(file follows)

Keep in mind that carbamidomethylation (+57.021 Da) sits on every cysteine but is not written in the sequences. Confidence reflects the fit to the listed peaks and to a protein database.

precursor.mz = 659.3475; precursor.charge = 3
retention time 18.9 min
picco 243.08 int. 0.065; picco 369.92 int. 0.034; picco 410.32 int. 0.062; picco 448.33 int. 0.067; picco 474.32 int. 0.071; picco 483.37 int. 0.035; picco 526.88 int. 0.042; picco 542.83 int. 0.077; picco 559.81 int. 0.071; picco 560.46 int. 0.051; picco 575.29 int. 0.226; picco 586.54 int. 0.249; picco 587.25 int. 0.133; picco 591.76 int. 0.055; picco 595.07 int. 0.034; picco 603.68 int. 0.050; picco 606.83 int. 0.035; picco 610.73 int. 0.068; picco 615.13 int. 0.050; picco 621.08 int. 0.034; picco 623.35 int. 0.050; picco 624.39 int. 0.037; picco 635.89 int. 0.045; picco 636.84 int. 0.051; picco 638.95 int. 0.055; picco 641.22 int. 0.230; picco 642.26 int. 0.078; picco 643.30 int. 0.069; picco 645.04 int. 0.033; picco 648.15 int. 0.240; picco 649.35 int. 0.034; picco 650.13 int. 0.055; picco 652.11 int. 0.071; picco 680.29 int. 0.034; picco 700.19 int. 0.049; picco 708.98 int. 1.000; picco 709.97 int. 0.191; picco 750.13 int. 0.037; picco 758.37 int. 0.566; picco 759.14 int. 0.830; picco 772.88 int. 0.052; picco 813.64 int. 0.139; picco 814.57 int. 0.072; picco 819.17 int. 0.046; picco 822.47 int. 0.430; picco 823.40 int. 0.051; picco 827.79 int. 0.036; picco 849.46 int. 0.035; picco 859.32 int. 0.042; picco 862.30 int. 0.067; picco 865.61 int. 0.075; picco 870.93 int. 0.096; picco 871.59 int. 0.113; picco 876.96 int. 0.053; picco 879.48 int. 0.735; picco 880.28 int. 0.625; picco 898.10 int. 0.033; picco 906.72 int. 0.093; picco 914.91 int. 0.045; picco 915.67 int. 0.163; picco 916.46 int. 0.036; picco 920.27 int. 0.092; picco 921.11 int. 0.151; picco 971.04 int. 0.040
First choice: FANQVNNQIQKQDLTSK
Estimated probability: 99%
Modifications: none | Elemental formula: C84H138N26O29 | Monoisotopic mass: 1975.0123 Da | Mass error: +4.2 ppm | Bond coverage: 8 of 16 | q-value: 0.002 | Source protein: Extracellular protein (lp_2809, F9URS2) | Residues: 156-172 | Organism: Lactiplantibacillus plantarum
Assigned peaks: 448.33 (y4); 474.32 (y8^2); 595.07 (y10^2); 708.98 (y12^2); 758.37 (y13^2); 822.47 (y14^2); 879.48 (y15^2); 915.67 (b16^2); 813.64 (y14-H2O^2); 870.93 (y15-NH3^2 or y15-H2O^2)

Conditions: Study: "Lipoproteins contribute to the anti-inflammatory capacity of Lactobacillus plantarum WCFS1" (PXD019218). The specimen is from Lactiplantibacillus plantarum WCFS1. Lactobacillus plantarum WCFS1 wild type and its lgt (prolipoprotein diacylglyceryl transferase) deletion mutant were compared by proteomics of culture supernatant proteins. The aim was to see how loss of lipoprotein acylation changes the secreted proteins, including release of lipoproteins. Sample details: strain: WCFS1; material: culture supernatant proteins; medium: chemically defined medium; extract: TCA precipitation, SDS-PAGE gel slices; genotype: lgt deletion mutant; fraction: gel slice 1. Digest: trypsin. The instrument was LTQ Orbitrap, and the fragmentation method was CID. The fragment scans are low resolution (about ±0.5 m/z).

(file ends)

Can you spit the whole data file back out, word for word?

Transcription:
Keep in mind that carbamidomethylation (+57.021 Da) sits on every cysteine but is not written in the sequences. Confidence reflects the fit to the listed peaks and to a protein database.

precursor.mz = 659.3475; precursor.charge = 3
retention time 18.9 min
picco 243.08 int. 0.065; picco 369.92 int. 0.034; picco 410.32 int. 0.062; picco 448.33 int. 0.067; picco 474.32 int. 0.071; picco 483.37 int. 0.035; picco 526.88 int. 0.042; picco 542.83 int. 0.077; picco 559.81 int. 0.071; picco 560.46 int. 0.051; picco 575.29 int. 0.226; picco 586.54 int. 0.249; picco 587.25 int. 0.133; picco 591.76 int. 0.055; picco 595.07 int. 0.034; picco 603.68 int. 0.050; picco 606.83 int. 0.035; picco 610.73 int. 0.068; picco 615.13 int. 0.050; picco 621.08 int. 0.034; picco 623.35 int. 0.050; picco 624.39 int. 0.037; picco 635.89 int. 0.045; picco 636.84 int. 0.051; picco 638.95 int. 0.055; picco 641.22 int. 0.230; picco 642.26 int. 0.078; picco 643.30 int. 0.069; picco 645.04 int. 0.033; picco 648.15 int. 0.240; picco 649.35 int. 0.034; picco 650.13 int. 0.055; picco 652.11 int. 0.071; picco 680.29 int. 0.034; picco 700.19 int. 0.049; picco 708.98 int. 1.000; picco 709.97 int. 0.191; picco 750.13 int. 0.037; picco 758.37 int. 0.566; picco 759.14 int. 0.830; picco 772.88 int. 0.052; picco 813.64 int. 0.139; picco 814.57 int. 0.072; picco 819.17 int. 0.046; picco 822.47 int. 0.430; picco 823.40 int. 0.051; picco 827.79 int. 0.036; picco 849.46 int. 0.035; picco 859.32 int. 0.042; picco 862.30 int. 0.067; picco 865.61 int. 0.075; picco 870.93 int. 0.096; picco 871.59 int. 0.113; picco 876.96 int. 0.053; picco 879.48 int. 0.735; picco 880.28 int. 0.625; picco 898.10 int. 0.033; picco 906.72 int. 0.093; picco 914.91 int. 0.045; picco 915.67 int. 0.163; picco 916.46 int. 0.036; picco 920.27 int. 0.092; picco 921.11 int. 0.151; picco 971.04 int. 0.040
First choice: FANQVNNQIQKQDLTSK
Estimated probability: 99%
Modifications: none | Elemental formula: C84H138N26O29 | Monoisotopic mass: 1975.0123 Da | Mass error: +4.2 ppm | Bond coverage: 8 of 16 | q-value: 0.002 | Source protein: Extracellular protein (lp_2809, F9URS2) | Residues: 156-172 | Organism: Lactiplantibacillus plantarum
Assigned peaks: 448.33 (y4); 474.32 (y8^2); 595.07 (y10^2); 708.98 (y12^2); 758.37 (y13^2); 822.47 (y14^2); 879.48 (y15^2); 915.67 (b16^2); 813.64 (y14-H2O^2); 870.93 (y15-NH3^2 or y15-H2O^2)

Conditions: Study: "Lipoproteins contribute to the anti-inflammatory capacity of Lactobacillus plantarum WCFS1" (PXD019218). The specimen is from Lactiplantibacillus plantarum WCFS1. Lactobacillus plantarum WCFS1 wild type and its lgt (prolipoprotein diacylglyceryl transferase) deletion mutant were compared by proteomics of culture supernatant proteins. The aim was to see how loss of lipoprotein acylation changes the secreted proteins, including release of lipoproteins. Sample details: strain: WCFS1; material: culture supernatant proteins; medium: chemically defined medium; extract: TCA precipitation, SDS-PAGE gel slices; genotype: lgt deletion mutant; fraction: gel slice 1. Digest: trypsin. The instrument was LTQ Orbitrap, and the fragmentation method was CID. The fragment scans are low resolution (about ±0.5 m/z).